Each year STFC’s Impact Report presents quantitative data and case study examples which illustrate the breadth and depth of our economic and societal impact.
The Impact Report 2017 showcases STFC’s impact on the UK’s science and innovation landscape in the 10 years since our establishment, and celebrates the 10th anniversary of the Diamond Light Source, the 40th anniversary of our Central Laser facility, and the 50th anniversary of STFC’s Chilbolton Observatory. It also reports on our recent evaluations of the Hartree Centre and the Square Kilometre Array.
STFC-funded researchers are amongst the leading nations in particle physics, nuclear physics and astronomy, according to our analysis of citations for the period 2014-2016. We invested around £165 million in support to university programmes in these areas in 2015/16, supporting a community of more than 1,000 academics in 86 universities.
The 2017 Nobel Prize in Physics was awarded to Professors Kip Thorne, Barry Barish and Rainer Weiss for their work on detecting gravitational waves for the very first time. This work was made possible by Advanced LIGO (aLIGO), which relied heavily on initial UK capital funding and on expertise from UK universities and our own laboratories.
The 2017 Nobel Prize in Chemistry was awarded to British biochemist Professor Richard Henderson “for developing cryo-electron microscopy for the high-resolution structure determination of biomolecules in solution”, alongside Professors Jacques Dubochet and Joachim Frank. Professor Henderson and STFC have collaborated for the past decade on the development of sensors for the cryo-electron microscopy that he pioneered. The revolution in cry-electron microscopy is continuing at the Diamond Light Source, where researchers have used the technique to investigate the structure of a new, plant-based polio vaccine.
Our large facilities continue to deliver substantial impact. Using the powerful X-rays produced at the Diamond Light Source, a team of scientists from the University of Oxford has successfully mapped the structure of the deadly Ebola virus molecule, and is now exploring new drugs to prevent the disease.
The use of plant material for energy could create an alternative fuel that is almost carbon neutral. Using ISIS, scientists from the University of Manchester and East China University of Science and Technology have overcome the challenge of breaking down raw biomass without the need for chemical pre-treatment, producing record high amounts of clean liquid hydrocarbon fuel.
Following the announcement of the discovery of the Higgs Boson in 2012, five new particles have been discovered in the past year, thanks to the incredibly sensitive LHCb experiment at CERN. The LHCb confirmed their existence, which has been theorised but never before proven, thereby helping physicists to gain greater understanding of the ‘strong force’ which glues nucleons together, as well as opening up entirely new avenues in particle physics.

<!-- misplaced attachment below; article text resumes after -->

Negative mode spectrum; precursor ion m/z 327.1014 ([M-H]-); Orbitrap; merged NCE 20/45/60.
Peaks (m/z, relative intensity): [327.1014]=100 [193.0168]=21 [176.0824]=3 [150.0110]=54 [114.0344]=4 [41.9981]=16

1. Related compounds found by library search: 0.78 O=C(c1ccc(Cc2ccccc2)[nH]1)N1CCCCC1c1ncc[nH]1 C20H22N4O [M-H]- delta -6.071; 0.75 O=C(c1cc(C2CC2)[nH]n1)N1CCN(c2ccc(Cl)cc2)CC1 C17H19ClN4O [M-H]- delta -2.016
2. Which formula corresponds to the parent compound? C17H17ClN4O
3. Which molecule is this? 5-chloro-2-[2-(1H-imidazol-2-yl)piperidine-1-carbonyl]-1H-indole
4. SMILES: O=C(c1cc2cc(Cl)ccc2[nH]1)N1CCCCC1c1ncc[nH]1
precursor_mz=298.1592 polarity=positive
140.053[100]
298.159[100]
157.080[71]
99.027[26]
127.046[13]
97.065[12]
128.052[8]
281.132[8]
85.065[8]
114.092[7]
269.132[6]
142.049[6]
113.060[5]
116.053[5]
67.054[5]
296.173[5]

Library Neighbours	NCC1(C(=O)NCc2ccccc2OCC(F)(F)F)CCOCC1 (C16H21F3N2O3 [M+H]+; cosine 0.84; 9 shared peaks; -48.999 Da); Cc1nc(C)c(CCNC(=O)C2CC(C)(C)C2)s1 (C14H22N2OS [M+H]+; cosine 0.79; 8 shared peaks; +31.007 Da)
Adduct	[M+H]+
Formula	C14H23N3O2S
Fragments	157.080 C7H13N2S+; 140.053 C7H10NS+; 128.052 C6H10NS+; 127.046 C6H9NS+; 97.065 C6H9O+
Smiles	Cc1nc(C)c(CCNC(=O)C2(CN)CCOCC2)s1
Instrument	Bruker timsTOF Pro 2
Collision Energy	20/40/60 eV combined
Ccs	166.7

Harwell and Sci-Tech Daresbury Campuses currently host more than 300 enterprises and support more than 6,700 jobs, creating the conditions needed for high-tech SMEs to grow. Added to this are the plans in hand to expand the UK ATC’s innovation activities with the opening of the Higgs Centre for Innovation in early 2018, providing business incubation for the growing number of high-tech start-up businesses in Scotland.
The UK Space Cluster at Harwell now comprises 80 different organisations, employing 800 people, and will soon see the construction of the ISCF-funded £99 million National Space Test Facility (NSTF). The new facility is expected to deliver a return of £3.90 for every £1 of Government investment. The Harwell HealthTec cluster is also developing apace: it now includes more than 40 organisations, employing more than 1,000 people.
The Harwell Campus is also due to host two new, Government-funded, EPSRC-supported research organisations: the £100 million Rosalind Franklin Institute, a multi-disciplinary science and technology research centre which aims to help transform understanding of disease and speed up the development of new treatments; and the £65 million Faraday Institution, a major initiative to support research into energy storage.
This year, 13 new inventors were identified across the National Laboratories, and £7.7 million was generated from patents and intellectual property. Since 2002, 19 spin-outs have been created from our National Laboratories, raising more than £73 million in third-party investment.
STFC continues to facilitate the growth of the world-class scientific and technical skills needed to ensure that the UK maintains its international status as a destination of choice for collaborative, interdisciplinary science, technology and innovation.
In 2016/17, our National Laboratories and university-funded engagement programmes communicated the inspiring nature of our science to 1.4 million members of the public, including nearly 337,000 school- and further-education students. We also extended our reach to demographics traditionally less well served by STEM, and joined 23 other countries in marking Dark Matter Day through a nationwide suite of engagement events.
STFC is investing £23 million per year in postgraduate training and fellowships in particle physics, nuclear physics and astronomy, helping to equip our graduates with the breadth of skills needed for both academia and industry. For example, we are continuing to invest in PhD students by providing them with more than 14,000 training days at our large facilities.
This year, in support of the Government’s Industrial Strategy, funding is also being provided to nearly 100 additional students through Centres for Doctoral Training (CDTs), bringing the total number currently supported to more than 850. CDT students will be trained to analyse data from astrophysics, accelerator science, nuclear or particle physics research.